Getting back to our roots is a growing trend on the Island. You may have even found yourself foraging for edible plants, mushrooms, or medicinal herbs.
Countless workshops are popping up that connect us to the natural world.
Many of us adults are just dipping our toes into learning about the native plants we’re surrounded by. But as we all know, it can be a lot easier to learn as kids.
There may not have been a “foraging” class when we were in school, but Greenways Land Trust is working to change that for “Generation Alpha Z.”(Who comes up with these names?!)
This month, they are working with students from Ripple Rock Elementary and Southgate Middle School, teaching them about native pollinator-friendly plants.
Students planted the seeds of 12 different species last week. Soon they’ll be trekking out to add them to a growing ecosystem.
“By caring for the native plants and then taking them and transplanting them into suitable habitat, the hope is that they’ll make a connection where they then care more about the native plants that grow in the natural spaces in Campbell River,” Education Coordinator Kyle Fitzpatrick told the Campbell River Mirror.
The program is part of Greenways’ Junior Streamkeepers program, supported by Environment and Climate Change Canada and the City of Campbell River’s community partnership grant.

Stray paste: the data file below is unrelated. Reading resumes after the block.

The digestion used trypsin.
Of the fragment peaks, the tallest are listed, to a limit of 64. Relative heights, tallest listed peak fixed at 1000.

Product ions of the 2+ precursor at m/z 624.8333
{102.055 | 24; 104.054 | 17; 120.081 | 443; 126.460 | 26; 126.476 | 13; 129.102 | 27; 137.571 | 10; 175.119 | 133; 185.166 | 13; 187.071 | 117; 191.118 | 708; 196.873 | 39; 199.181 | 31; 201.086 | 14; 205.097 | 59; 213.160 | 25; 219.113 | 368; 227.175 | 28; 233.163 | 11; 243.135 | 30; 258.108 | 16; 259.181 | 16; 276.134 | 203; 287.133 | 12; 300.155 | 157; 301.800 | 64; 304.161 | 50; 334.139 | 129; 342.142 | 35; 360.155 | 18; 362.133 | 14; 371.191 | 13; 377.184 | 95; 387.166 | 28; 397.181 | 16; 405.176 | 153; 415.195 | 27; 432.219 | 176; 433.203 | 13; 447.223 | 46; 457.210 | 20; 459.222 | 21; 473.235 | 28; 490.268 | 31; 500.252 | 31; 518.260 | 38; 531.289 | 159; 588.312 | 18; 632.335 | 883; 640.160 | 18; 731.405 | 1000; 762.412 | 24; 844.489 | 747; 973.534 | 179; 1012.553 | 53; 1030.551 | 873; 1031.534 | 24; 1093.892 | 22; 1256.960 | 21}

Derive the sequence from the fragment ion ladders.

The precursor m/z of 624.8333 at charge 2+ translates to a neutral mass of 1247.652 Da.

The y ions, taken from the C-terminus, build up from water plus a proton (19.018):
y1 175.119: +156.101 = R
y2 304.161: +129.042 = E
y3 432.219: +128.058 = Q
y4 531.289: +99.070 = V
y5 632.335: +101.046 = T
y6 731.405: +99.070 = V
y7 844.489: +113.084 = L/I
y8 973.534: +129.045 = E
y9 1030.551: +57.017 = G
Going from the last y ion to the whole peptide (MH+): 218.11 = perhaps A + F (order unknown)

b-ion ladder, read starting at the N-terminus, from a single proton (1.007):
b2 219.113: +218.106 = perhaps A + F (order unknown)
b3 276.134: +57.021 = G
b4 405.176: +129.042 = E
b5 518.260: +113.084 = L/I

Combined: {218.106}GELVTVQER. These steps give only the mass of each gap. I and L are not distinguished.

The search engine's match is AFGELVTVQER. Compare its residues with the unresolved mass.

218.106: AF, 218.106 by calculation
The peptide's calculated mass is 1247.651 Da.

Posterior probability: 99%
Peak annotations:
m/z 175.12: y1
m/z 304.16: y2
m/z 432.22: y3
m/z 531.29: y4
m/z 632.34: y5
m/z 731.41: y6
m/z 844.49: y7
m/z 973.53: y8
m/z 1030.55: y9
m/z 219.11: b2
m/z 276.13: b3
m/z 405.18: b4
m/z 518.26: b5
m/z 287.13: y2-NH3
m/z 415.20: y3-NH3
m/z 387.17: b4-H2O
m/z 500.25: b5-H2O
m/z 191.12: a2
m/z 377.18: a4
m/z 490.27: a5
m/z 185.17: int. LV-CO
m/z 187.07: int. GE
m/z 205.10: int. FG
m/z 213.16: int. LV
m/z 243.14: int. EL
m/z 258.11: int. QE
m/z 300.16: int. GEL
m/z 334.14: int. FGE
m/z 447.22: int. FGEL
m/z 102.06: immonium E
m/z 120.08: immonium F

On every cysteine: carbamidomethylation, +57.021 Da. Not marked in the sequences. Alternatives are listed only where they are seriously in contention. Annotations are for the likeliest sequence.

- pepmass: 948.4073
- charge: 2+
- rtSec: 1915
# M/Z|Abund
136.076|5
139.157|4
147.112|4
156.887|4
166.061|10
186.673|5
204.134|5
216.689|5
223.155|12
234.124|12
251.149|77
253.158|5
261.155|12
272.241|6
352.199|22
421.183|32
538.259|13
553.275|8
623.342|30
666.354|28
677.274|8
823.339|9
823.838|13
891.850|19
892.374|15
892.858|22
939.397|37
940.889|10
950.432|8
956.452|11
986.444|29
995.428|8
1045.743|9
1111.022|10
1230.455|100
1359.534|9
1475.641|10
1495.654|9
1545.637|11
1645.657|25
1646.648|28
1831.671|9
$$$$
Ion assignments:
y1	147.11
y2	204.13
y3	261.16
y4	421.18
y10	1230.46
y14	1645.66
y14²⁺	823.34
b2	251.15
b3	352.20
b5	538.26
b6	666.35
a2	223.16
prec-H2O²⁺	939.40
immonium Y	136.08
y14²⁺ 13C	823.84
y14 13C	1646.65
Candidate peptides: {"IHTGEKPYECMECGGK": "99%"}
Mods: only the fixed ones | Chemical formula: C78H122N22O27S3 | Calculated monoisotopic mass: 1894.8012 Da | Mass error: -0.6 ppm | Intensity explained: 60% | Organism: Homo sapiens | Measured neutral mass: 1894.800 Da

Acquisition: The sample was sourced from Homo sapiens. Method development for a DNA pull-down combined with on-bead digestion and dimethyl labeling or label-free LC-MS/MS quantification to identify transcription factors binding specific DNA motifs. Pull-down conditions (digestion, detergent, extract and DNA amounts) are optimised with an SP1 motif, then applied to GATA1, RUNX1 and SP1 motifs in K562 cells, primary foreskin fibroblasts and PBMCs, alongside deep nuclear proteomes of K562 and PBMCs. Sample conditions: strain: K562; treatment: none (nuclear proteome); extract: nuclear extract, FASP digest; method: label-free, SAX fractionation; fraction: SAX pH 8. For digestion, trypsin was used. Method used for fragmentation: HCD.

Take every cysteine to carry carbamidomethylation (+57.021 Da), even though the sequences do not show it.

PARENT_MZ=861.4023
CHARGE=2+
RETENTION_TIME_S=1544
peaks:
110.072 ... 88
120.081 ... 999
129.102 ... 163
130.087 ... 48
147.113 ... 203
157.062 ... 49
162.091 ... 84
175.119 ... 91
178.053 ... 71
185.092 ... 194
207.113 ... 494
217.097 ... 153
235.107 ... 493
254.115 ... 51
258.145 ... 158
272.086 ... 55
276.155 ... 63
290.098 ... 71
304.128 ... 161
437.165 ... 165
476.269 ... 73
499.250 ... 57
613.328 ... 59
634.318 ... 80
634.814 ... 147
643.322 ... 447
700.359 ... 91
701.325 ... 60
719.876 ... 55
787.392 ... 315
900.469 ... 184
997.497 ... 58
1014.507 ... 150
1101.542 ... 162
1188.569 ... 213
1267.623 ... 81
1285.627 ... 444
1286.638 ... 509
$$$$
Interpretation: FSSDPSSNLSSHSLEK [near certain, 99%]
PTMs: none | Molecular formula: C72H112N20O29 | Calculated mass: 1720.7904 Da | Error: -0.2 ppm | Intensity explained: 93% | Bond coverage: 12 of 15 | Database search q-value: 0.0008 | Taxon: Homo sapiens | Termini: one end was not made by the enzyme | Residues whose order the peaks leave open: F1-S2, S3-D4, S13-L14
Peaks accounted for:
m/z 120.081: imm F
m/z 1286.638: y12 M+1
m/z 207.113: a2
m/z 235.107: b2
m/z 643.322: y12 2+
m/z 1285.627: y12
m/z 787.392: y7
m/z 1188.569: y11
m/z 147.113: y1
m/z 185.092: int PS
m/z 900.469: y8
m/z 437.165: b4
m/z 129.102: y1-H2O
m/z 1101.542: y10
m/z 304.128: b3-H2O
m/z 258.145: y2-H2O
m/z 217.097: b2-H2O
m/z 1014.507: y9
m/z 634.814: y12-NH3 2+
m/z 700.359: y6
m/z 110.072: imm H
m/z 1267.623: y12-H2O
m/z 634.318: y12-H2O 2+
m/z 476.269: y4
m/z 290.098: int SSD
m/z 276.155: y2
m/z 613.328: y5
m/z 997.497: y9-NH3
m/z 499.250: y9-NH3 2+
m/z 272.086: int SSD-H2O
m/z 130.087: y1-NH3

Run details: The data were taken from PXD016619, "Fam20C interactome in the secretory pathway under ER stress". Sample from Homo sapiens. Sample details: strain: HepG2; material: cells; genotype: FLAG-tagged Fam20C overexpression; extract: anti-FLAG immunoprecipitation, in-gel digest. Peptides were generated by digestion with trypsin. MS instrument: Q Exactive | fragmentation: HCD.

“I think it’s really great for them to figure out where plants come from,” said teacher Kim Zumach. “I think it’s really important for them to have that sort of understanding of the whole cycle. It’s also good for them to get their hands dirty and actually feel like they’re contributing to their community,” she said.
The students will be planting these seeds out by the Denman Pond stormwater management site.
By the end of the program, they will have a better understanding of the plants and how they interact with the larger ecosystem in Campbell River.
Plus, as Greenways Land Trust says, “the birds and bees are going to love it!”